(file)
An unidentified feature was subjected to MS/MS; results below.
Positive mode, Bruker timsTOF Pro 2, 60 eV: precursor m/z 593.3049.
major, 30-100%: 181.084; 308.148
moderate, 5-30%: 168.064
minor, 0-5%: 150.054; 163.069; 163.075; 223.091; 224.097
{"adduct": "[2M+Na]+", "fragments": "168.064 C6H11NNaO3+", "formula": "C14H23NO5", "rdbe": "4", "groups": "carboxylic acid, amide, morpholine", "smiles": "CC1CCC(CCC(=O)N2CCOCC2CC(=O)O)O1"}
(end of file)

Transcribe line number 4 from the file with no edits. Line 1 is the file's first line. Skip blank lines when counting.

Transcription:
moderate, 5-30%: 168.064